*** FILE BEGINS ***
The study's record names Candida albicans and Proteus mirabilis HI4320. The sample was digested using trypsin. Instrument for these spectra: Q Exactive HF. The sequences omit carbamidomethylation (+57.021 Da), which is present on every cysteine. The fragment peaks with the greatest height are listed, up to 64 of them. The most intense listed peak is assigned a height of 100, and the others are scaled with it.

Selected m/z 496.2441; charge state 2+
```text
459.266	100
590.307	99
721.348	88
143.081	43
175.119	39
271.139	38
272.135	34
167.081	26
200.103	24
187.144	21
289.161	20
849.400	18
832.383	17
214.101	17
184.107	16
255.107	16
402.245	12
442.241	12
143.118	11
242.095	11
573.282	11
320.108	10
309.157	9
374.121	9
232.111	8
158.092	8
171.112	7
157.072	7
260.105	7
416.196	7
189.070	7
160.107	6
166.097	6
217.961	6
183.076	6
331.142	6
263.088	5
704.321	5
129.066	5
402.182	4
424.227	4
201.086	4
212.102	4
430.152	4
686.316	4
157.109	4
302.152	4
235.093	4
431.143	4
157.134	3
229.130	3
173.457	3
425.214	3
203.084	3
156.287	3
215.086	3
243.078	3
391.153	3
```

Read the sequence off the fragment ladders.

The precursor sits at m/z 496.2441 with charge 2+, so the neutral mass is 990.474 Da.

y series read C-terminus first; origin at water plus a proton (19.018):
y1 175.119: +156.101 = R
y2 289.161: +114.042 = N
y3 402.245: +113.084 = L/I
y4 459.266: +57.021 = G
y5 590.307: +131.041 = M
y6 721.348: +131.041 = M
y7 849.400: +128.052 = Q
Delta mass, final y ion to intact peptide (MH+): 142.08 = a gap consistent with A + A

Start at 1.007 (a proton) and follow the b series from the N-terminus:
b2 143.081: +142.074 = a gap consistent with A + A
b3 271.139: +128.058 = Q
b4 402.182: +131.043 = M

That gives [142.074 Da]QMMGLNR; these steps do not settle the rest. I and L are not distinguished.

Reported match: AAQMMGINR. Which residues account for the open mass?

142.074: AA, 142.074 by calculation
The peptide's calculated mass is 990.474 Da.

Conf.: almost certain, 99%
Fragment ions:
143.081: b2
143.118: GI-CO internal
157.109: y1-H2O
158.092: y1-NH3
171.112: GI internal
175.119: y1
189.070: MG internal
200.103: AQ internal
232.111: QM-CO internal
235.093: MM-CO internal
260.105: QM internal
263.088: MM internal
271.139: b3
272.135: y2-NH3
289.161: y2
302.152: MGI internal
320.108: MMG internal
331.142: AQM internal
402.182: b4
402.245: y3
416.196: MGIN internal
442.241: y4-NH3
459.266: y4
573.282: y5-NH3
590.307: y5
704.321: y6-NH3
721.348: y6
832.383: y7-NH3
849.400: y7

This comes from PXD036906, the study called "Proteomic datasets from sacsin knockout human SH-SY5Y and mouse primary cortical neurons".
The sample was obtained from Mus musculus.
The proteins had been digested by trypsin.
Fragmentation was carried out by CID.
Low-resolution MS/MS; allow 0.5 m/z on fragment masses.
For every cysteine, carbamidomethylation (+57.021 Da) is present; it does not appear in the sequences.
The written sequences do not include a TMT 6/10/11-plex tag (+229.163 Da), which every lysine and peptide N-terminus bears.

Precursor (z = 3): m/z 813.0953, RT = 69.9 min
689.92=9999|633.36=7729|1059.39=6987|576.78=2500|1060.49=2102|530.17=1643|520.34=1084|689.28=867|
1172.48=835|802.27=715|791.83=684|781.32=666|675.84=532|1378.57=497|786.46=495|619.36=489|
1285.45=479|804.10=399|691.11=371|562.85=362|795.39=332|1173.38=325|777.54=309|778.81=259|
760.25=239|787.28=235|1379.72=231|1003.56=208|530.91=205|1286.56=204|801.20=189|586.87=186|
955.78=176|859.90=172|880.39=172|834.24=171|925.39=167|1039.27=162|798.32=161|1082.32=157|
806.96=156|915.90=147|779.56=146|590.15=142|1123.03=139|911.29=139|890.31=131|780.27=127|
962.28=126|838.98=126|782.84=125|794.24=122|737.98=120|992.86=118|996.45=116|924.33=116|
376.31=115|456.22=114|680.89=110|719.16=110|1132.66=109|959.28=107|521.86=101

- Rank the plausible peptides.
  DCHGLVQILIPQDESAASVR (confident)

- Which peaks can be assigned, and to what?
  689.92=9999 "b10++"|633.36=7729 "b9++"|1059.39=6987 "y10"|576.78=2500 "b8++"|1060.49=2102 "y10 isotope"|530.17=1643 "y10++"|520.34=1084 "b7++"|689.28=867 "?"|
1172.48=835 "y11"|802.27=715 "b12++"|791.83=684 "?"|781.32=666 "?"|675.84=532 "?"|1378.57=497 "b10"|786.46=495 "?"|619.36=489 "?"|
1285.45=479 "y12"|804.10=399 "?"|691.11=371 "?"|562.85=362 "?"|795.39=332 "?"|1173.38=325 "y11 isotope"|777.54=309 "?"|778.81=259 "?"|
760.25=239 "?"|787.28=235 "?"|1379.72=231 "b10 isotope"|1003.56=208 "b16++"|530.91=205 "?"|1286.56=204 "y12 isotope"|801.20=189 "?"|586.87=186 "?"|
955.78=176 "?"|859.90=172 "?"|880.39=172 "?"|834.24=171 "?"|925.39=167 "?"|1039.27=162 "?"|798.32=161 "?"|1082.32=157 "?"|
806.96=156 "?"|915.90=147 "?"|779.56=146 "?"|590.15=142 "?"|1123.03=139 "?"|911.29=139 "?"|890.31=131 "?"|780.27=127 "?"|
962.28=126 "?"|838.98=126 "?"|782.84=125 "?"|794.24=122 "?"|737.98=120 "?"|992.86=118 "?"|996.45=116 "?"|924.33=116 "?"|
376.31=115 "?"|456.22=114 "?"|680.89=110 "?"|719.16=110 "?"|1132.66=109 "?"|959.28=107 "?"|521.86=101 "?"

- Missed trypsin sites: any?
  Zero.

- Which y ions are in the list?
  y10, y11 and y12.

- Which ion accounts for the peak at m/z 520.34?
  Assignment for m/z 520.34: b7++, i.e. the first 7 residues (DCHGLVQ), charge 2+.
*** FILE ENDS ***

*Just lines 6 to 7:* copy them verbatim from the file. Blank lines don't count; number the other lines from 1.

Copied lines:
721.348	88
143.081	43